Visions of Earth
Each month, National Geographic features breathtaking photographs in Visions of Earth.

Wide Angle
Read about and comment on new finds in science, technology, wildlife, and more.

Reviving Native Lands
U.S. tribes strive to undo years of environmental abuse.

Valley of the Whales
The origins of the marine mammal lie buried in Egyptian sand.?

Editor's Note
In the flooded limestone caves of the Bahamas, whirlpools can suck a diver down hundreds of feet.

Desktop Wallpaper
Decorate your desktop with beautiful images from this month's issue of the magazine.

Your Shot
Submit your photo, check out Your Shot jigsaw puzzles, and see reader photos published in National Geographic.

GeoPuzzle: Sea Legs
This month's story about ancient whales offers clues for the crossword puzzle.
1,034円
The Tale of a Tower
To woo a “Mary,” bowerbirds decorate with shells, cans, even pink paper clips.

A Sea of Dunes
Fish splash in lagoons, goats graze. And this magical Brazilian sandscape is no mirage.

The Big Idea: Clearing Space
It’s time to clean up the thousands of pieces of space debris.

Flashback: Don't Try This at Home
Electricity flashes from the thimble-topped fingers of a traveling “preacher-scientist."

Visions of Earth
Each month, National Geographic features breathtaking photographs in Visions of Earth.

Wide Angle
Read about and comment on new finds in science, technology, wildlife, and more.

Pakistan’s Heart
The province of Punjab is prosperous, populous-and a Taliban target.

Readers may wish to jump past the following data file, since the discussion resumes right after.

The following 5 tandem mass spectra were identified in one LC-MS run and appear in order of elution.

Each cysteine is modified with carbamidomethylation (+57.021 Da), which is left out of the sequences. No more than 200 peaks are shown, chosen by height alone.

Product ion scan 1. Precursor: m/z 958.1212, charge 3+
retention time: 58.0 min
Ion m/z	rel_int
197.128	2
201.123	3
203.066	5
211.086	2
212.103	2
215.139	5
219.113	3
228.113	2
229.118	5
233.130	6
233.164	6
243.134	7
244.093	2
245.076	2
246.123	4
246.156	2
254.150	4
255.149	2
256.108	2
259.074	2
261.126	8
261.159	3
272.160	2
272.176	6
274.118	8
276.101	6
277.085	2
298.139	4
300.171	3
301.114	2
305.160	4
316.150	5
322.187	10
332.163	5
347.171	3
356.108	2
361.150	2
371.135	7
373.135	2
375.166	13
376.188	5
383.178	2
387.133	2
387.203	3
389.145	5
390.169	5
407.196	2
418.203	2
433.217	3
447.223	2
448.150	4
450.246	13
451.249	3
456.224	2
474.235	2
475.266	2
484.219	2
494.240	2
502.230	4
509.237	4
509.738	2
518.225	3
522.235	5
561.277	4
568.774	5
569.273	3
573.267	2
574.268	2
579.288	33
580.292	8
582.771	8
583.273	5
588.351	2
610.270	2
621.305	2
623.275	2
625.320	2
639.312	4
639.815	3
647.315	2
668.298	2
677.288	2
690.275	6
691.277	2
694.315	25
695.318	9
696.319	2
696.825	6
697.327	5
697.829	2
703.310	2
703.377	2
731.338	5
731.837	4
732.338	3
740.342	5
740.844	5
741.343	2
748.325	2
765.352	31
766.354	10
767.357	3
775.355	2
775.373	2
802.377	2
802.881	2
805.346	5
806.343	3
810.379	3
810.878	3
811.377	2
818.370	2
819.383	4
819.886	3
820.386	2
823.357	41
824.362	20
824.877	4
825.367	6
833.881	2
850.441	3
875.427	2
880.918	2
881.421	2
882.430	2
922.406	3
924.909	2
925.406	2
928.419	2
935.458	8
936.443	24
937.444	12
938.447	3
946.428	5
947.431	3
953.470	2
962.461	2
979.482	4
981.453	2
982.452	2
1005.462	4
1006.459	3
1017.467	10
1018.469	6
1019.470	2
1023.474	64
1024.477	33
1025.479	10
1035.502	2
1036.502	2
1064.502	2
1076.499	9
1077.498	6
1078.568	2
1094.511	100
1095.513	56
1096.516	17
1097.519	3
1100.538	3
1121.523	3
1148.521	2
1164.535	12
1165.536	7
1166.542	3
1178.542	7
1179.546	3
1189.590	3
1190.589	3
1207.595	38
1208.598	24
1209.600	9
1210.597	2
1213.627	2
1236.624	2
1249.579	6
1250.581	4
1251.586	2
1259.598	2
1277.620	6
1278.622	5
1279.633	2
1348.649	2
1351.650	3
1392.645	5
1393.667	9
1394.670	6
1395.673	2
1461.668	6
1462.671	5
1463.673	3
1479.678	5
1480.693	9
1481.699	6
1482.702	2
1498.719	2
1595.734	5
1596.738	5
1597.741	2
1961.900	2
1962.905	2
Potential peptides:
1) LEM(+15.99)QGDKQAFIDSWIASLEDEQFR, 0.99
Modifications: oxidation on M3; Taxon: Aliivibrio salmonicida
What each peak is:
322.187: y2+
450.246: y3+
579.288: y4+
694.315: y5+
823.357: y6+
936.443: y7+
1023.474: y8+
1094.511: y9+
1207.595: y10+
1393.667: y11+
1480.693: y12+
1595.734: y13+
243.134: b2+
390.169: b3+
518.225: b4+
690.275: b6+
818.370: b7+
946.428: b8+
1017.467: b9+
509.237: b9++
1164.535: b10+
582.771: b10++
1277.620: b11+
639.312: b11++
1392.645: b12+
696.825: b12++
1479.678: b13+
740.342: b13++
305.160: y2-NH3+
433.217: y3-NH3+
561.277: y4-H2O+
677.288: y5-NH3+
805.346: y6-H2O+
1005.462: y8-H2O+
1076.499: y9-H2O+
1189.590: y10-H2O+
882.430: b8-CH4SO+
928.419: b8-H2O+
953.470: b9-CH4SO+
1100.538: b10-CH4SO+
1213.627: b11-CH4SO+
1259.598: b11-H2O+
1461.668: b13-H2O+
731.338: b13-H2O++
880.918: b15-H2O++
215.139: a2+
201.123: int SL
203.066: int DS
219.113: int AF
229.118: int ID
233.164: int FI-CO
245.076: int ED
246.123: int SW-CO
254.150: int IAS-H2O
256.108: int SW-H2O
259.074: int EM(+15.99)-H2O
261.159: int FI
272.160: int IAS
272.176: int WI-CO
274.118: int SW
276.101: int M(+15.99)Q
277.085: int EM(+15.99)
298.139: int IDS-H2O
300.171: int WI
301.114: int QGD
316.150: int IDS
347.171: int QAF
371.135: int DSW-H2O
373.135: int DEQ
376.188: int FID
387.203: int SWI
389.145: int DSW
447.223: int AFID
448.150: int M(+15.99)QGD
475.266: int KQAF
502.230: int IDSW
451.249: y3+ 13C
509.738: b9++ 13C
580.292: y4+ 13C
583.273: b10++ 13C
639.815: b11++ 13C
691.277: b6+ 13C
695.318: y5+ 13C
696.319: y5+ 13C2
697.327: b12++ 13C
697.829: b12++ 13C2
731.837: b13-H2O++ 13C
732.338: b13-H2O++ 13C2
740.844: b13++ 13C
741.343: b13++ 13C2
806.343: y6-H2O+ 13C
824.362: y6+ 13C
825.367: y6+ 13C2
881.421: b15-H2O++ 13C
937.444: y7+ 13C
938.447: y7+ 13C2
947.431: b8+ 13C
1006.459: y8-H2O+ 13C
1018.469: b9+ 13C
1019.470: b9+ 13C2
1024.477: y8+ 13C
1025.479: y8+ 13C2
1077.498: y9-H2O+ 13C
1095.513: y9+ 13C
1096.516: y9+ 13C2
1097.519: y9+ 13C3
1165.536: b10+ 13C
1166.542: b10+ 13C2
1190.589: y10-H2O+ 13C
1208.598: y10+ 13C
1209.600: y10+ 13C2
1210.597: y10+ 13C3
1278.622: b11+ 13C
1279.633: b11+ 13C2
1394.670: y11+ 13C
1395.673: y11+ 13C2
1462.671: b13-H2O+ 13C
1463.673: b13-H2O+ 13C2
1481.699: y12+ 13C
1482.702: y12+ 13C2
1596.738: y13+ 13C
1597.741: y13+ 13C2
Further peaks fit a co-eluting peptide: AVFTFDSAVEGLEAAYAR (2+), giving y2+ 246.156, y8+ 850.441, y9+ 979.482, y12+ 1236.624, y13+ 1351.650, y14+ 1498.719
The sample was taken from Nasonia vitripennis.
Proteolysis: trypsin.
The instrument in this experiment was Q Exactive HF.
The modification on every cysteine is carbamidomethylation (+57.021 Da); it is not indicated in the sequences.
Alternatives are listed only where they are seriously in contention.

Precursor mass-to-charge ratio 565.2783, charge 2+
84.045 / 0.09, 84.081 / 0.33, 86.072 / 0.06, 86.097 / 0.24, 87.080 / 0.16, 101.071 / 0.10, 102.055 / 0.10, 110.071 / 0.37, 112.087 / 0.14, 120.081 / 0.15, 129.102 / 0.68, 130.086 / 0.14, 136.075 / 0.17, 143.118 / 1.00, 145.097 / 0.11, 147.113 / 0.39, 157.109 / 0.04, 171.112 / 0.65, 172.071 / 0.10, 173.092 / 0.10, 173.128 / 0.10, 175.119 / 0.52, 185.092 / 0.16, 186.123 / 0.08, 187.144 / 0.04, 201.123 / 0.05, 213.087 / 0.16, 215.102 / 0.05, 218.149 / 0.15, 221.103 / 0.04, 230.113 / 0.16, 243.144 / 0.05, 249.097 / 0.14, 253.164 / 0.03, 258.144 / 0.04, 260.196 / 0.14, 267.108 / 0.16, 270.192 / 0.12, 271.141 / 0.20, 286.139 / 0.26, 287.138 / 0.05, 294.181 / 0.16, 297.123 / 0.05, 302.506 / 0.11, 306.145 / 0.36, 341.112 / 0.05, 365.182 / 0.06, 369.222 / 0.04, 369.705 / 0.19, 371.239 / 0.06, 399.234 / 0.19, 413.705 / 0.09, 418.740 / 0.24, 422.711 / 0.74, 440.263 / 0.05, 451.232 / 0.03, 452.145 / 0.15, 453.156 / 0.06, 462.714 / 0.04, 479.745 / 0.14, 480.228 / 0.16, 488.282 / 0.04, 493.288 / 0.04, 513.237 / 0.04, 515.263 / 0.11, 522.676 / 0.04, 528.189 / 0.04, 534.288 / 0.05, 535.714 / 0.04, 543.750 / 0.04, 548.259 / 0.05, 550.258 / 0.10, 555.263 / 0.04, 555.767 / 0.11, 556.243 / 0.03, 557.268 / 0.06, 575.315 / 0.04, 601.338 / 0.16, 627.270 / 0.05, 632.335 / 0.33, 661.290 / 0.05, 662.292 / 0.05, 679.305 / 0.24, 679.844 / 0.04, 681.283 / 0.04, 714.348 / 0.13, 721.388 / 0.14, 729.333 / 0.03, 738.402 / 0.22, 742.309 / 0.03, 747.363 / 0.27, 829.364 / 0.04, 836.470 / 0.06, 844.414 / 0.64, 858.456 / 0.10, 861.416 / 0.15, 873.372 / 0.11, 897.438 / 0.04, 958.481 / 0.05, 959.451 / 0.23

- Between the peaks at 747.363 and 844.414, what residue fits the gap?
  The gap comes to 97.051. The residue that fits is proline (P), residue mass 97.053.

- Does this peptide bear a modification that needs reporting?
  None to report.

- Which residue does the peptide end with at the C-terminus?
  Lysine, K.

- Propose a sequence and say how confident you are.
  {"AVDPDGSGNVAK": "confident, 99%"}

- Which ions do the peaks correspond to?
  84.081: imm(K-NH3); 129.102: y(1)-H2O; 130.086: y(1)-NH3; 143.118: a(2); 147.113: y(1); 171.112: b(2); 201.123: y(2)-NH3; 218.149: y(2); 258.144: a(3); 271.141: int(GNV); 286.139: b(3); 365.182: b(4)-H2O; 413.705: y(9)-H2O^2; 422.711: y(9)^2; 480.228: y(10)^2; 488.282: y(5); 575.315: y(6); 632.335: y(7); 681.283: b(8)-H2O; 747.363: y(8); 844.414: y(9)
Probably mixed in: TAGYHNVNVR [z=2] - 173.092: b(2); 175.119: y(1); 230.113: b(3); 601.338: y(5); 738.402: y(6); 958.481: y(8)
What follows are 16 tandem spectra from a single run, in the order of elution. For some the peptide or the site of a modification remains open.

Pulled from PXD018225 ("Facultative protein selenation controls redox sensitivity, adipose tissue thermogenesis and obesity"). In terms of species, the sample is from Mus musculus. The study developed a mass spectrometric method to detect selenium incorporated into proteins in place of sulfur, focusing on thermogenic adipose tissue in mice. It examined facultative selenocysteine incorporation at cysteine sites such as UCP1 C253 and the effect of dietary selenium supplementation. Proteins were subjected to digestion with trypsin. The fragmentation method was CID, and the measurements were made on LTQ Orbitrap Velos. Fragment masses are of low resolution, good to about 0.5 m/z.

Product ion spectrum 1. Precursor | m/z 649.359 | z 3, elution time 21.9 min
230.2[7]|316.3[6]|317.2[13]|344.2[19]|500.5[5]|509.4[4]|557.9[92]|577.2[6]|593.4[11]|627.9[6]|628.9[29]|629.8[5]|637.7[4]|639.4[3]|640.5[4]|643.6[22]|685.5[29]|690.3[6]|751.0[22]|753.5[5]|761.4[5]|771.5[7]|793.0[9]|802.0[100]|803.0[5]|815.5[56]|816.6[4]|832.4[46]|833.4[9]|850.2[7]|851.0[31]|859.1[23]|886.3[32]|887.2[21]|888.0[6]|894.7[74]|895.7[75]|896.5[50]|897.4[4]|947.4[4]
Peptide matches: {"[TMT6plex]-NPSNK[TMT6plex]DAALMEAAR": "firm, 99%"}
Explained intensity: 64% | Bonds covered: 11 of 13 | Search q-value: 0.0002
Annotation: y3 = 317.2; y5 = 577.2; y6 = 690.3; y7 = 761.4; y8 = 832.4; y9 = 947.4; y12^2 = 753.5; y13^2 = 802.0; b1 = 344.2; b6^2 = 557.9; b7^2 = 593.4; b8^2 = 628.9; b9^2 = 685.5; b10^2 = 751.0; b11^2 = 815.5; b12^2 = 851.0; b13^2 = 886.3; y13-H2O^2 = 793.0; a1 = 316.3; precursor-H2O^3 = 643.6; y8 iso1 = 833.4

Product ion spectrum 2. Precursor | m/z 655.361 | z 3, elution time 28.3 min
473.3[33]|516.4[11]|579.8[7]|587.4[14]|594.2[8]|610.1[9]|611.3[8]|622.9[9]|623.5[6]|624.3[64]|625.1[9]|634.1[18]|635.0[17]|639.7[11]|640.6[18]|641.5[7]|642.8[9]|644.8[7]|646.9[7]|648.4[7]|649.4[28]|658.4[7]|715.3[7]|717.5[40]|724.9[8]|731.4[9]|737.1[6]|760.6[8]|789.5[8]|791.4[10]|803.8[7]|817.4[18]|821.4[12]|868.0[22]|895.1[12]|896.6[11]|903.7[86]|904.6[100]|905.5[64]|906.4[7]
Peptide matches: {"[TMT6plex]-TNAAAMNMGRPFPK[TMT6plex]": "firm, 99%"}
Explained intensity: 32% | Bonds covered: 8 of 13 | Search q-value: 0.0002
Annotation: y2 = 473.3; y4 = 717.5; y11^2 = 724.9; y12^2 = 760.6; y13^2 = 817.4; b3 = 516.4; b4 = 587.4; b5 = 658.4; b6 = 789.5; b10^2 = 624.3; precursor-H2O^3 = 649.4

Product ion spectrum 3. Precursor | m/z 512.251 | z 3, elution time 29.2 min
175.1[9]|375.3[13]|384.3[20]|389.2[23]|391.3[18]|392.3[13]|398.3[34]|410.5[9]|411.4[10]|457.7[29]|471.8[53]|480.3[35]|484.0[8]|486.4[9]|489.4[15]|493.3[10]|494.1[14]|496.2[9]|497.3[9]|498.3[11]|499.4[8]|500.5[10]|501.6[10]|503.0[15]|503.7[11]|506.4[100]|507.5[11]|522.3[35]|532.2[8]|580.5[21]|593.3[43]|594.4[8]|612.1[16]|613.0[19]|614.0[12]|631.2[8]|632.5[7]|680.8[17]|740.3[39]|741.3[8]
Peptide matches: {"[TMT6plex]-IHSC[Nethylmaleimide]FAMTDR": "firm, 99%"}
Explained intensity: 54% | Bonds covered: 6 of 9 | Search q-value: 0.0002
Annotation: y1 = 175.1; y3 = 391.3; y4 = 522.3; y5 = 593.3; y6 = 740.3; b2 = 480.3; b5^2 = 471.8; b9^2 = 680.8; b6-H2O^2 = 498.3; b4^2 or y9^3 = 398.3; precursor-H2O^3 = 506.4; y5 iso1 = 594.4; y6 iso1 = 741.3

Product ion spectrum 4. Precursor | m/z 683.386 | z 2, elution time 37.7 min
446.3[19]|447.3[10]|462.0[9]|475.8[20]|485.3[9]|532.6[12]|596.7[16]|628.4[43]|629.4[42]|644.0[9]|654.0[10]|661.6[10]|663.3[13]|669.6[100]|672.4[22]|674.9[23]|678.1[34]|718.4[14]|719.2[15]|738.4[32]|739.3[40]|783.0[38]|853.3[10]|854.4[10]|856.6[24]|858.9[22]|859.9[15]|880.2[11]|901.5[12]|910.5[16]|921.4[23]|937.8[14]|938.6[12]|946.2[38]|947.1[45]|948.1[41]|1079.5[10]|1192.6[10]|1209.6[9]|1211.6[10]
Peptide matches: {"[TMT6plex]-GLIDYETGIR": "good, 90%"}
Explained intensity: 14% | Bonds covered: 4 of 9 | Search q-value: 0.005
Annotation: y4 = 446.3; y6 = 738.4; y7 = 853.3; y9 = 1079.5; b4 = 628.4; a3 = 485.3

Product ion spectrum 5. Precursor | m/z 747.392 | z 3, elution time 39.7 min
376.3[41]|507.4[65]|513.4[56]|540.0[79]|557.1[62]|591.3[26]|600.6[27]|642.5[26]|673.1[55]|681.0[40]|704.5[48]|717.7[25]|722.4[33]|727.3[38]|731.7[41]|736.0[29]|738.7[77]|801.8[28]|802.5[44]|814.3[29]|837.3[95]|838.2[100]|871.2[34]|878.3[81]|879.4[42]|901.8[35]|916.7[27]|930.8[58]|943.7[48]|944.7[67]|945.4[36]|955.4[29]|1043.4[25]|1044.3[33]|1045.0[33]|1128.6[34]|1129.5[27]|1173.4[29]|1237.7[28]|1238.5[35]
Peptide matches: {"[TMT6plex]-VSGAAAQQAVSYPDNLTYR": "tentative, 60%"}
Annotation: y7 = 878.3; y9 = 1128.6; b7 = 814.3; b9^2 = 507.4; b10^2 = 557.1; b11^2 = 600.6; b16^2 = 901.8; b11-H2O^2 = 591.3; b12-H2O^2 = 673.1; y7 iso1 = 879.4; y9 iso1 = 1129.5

21st-Century Grid
Can we fix the infrastructure that powers our lives?

Editor's Note
Editor Chris Johns looks back to a life before electrification.

Desktop Wallpaper
Decorate your desktop with beautiful images from this month's issue of the magazine.

Your Shot
Submit your photo, check out Your Shot jigsaw puzzles, and see reader photos published in National Geographic.

GeoPuzzle: Gridspeak
This month's story about the electrical grid offers hints on the vocabulary of energy.
1,034円
Viking Weather
The warm clime that enticed Erik the Red is returning.

Mandela's Children
South Africa is still wrestling with the legacy of apartheid.

Caves of Faith
Near the Silk Road oasis of Dunhuang, ancient Buddhas draw tourists and scholars.

Editor's Note
Editor Chris Johns reflects on reconciliation in South Africa.

Desktop Wallpaper
Decorate your desktop with beautiful images from this month's issue of the magazine.

Your Shot
Submit your photo, check out Your Shot jigsaw puzzles, and see reader photos published in National Geographic.

Counting Cranes
How many whooping cranes are there? Not enough.

Foja Mountains
Biologists encounter an egg-laying mammal, a very weird moth, and other odd fauna.

The Big Idea: Safe Houses
A cheap fix could help the billions of people in earthquake zones.

Flashback: Midnight Fun
A series of suns studs Greenland's night sky.

Visions of Earth
Each month, National Geographic features breathtaking photographs in Visions of Earth.

Wide Angle
Read about and comment on new finds in science, technology, wildlife, and more.
1,034円
A Mountain Transformed
Thirty years after the blast, Mount St. Helens is reborn again.

Features

Shocking New Saints
They're adored by Mexican outlaws and ordinary folks.

The Secrets of Sleep
Scientists want to know why we do―and don’t―doze.

China's Tea Horse Road
Remnants of the legendary trail lead to modern thrills.

Europe's Wild Side
A team of photographers captures rebounding wildlife.

Lifeline for the Lynx
Spanish conservationists care for the world's rarest cat.

The Big Idea: Scanning Life
There's a new tool to study biodiversity: a DNA "bar code."

Editor's Note
Editor Chris Johns reflects on one man's search after the Mount St. Helens eruption.

Flashback: Deep Sleep
In October 1940―as German bombs rained on their city―Londoners sought overnight
safety in the Aldwych tube station.
1,034円
Water: Our Thirsty World

Freshwater Crisis
By 2050 a third of the people on Earth may lack a clean, secure source of water. Learn more about challenges and solutions.

Tibetan Plateau
Sometimes called the Third Pole, the region is a lockbox of snow and glacial ice that supplies fresh water to nearly a third of the world's people.